Asia(China/Korean/Japan) By Jessica, Tristan, Vanessa, & Shaina
Porcelains • Long imported by neighboring countries as luxury goods and treasures. • In China, porcelains emerged during the Tang dynasty (618-906) and mature forms developed in the Song (960-1279). • Porcelain objects are fired at an extremely high temperature (well-over 2000°F) in a kiln* until the clay fully fuses into a dense, hard, substance resembling stoner glass. • True porcelain is translucent and rings when struck. • Chinese ceramists decorate these with colored designs or pictures working with finely ground minerals suspended in water along with a binding agent (such as glue). • The painters apply some mineral colors to the clay surface before the main firing and then apply a clear glaze over them.
Porcelain • the word 'china' also refers to a type of pottery, Chinese porcelain to be more specific, of which its origins can be traced to the time of the Shang dynasty (1766-1122 BC) • it is regarded as one of the greatest cultural achievements during the history of China (ability to use clay) • In the Yuan Dynasty, Jingdezhen, the Capital of Porcelain, produced blue and white porcelain which later became the representative of porcelain. • Porcelain of the Ming Dynasty inherited and developed traditions of porcelain of the Song Dynasty. • Since the Han and Tang Dynasties, porcelain has been exported worldwide. • Promotes economic and cultural exchange between China and the outside world, and profoundly influences the traditional culture and lifestyle of people from all other countries.
Earthenware • Common ceramic material, which is used extensively for pottery tableware and decorative objects. • Used clays colored by minerals and mineral impurities, especially iron compounds ranging from yellow to brownish black. • Considered rare treasures • Chinese potters often decorated vessels by simply painting the surface
Lacquered Wood • The lacquer tree is indigenous to China • During the Shang Dynasty (ca. 1600–1046 BCE), the sophisticated techniques used in the lacquer process were first developed and it became a highly artistic craft • Lacquer prevents the wood from decaying
Advanced decorative techniques were refined to very high standards in Japan • Yangzhou lacquerware is recognized not only by its carvings but also by exquisite patterns inlaid with gems, gold, ivory, and mother of pearl. • The products are normally screens, cabinets, tables, chairs, vases, trays, cups, boxes and ashtrays • lacquer in China included coffins, music instruments, furniture, and various household items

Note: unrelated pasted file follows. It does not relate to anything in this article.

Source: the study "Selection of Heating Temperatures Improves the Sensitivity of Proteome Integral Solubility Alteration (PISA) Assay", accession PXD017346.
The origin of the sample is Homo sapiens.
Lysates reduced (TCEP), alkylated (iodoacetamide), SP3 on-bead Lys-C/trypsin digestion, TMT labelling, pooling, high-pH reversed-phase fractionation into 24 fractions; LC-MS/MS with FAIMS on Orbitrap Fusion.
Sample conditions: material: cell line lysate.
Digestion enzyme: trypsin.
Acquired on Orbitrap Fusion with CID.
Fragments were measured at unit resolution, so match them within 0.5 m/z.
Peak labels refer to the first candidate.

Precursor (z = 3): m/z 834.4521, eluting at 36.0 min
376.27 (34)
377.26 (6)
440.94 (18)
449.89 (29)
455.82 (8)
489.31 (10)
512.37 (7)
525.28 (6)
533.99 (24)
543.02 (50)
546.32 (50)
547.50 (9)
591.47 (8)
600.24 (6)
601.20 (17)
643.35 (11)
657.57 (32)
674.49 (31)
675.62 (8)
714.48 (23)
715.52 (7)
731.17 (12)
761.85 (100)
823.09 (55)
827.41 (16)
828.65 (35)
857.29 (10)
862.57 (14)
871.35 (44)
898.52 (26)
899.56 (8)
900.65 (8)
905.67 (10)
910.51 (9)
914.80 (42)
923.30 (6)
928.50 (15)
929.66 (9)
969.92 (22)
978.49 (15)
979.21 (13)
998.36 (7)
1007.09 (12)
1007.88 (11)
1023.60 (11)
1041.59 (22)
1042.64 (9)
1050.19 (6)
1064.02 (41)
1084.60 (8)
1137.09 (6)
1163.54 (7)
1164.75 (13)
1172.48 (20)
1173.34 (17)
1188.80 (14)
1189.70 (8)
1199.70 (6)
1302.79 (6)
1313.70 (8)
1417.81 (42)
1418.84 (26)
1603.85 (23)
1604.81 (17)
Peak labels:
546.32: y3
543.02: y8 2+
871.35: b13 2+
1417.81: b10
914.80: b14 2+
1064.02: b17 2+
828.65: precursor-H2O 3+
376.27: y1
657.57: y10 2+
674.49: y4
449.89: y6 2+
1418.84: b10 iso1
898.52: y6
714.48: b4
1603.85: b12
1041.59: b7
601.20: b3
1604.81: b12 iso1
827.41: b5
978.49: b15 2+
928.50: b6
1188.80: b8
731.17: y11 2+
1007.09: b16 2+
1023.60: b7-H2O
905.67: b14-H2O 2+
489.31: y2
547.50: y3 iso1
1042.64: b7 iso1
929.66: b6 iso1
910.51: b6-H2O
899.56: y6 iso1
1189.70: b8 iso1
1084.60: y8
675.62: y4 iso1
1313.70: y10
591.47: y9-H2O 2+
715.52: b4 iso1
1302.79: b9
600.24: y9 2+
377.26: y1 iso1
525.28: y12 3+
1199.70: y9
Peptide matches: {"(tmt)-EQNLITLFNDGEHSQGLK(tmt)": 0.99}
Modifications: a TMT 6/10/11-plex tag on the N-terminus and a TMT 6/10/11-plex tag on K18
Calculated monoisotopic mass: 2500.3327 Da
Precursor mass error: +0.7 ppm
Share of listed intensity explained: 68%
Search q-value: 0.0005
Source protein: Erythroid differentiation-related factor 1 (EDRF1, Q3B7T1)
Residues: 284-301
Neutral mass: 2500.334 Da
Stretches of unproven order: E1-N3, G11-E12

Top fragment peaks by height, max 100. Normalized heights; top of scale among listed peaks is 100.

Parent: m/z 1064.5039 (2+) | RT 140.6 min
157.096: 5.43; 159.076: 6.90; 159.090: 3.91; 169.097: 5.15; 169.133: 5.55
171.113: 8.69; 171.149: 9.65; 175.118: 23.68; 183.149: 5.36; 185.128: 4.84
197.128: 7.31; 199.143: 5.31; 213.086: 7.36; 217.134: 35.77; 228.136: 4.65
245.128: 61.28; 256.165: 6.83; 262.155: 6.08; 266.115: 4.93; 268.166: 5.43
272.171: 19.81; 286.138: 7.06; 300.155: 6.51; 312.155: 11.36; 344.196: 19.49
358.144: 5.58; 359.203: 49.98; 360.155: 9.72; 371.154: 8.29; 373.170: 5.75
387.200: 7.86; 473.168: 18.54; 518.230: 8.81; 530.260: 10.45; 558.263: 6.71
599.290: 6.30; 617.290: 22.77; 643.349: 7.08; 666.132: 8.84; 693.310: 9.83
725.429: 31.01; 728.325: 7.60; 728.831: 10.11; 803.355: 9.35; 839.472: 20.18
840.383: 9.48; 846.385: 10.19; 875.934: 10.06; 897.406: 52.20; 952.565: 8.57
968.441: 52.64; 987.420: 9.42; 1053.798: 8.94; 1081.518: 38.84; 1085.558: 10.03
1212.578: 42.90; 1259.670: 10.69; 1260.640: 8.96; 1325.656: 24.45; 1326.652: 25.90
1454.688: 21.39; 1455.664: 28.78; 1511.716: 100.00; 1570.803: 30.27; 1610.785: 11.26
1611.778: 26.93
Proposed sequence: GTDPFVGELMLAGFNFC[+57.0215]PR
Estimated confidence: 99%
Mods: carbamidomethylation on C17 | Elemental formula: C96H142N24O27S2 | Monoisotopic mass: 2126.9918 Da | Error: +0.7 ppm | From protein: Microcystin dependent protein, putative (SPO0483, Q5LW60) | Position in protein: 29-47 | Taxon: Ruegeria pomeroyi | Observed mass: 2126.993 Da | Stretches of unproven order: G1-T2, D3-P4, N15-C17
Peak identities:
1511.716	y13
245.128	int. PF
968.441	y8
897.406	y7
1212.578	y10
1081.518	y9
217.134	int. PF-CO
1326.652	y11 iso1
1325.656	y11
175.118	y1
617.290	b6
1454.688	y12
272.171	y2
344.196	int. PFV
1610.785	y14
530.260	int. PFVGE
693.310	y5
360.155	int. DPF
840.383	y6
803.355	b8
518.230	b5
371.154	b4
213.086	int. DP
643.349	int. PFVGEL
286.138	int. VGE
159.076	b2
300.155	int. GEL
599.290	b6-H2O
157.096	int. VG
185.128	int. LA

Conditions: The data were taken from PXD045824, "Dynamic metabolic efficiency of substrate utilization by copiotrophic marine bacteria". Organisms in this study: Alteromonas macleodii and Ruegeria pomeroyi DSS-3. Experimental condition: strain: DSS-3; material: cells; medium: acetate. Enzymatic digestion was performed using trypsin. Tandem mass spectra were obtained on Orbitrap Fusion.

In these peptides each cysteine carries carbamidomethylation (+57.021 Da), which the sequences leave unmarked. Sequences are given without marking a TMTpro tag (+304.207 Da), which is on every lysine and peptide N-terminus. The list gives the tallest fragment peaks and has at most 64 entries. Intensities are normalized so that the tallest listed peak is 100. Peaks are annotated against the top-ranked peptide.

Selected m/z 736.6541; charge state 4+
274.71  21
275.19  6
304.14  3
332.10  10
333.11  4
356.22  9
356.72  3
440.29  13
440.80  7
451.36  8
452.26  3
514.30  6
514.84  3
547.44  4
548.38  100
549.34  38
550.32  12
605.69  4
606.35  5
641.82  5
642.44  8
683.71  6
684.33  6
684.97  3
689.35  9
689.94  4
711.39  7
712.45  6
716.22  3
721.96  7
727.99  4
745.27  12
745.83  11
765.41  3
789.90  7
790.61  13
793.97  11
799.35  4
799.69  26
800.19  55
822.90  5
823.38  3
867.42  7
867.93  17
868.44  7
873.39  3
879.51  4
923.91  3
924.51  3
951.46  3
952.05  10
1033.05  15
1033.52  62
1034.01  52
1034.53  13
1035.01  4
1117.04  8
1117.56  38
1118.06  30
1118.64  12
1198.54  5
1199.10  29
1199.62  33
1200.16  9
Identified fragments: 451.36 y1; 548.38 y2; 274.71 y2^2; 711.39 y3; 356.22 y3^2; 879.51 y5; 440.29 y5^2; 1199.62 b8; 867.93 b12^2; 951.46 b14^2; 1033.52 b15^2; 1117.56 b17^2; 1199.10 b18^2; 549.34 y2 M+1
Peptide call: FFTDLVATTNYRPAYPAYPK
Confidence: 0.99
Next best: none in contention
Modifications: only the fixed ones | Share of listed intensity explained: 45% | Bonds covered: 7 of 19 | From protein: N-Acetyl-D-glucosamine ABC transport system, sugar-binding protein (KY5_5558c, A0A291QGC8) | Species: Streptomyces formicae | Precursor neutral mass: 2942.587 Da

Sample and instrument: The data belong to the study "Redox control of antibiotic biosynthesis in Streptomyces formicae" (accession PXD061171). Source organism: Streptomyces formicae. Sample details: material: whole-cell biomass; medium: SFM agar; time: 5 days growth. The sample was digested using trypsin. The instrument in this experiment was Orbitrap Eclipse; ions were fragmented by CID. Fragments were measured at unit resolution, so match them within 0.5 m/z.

Calligraphy • Many Asian paintings bear inscriptions, texts written on the same surface as the picture • They held calligraphy in very high esteem – higher, in fact, than painting • Calligraphy and painting have always been closely connected • Relates to their culture because inscriptions and calligraphy appear almost everywhere in Asia
Silks/Embroidery • Discovery of silk: China at 2646 BCE • Such a popular commodity that it became a form of currency in the 2nd century • Silk and embroidered pieces reached Syria, India, and the Roman Empire via the trade routes through Central Asia • After the 12th century, cotton entered China from India, however, silk remained the more commonly used textile for embroidery.
Silks/Embroidery (cont.) • Embroidery: used as a form of embellishment since very ancient times. • After the beginning of recorded history, embroidery was combined with paint as a textile embellishment. • This process was revived during the fall of the Manchu government- fully embroidered garments became cost prohibited. • Traditionally, most Chinese silk embroidery was used to decorate religious and official costumes. • As the art continued to progress, shoes and purses as well as robes and clothing also started to feature elaborate embroidery. • Additionally, specific embroidery was used for flags and banners that indicated rank or station for officials.
Architecture • Chinese architecture consists of many styles (some involving aspects of both Japanese and Korean styles)
Architecture (cont.) • As opposed to the Chinese, Korean architecture is generally more colorful, using colors aside from the traditional reds and golds • Also utilizes the usage of pillars and columns
Architecture (cont.) • Japanese architecture on the other hand is the least colorful of the three countries’ styles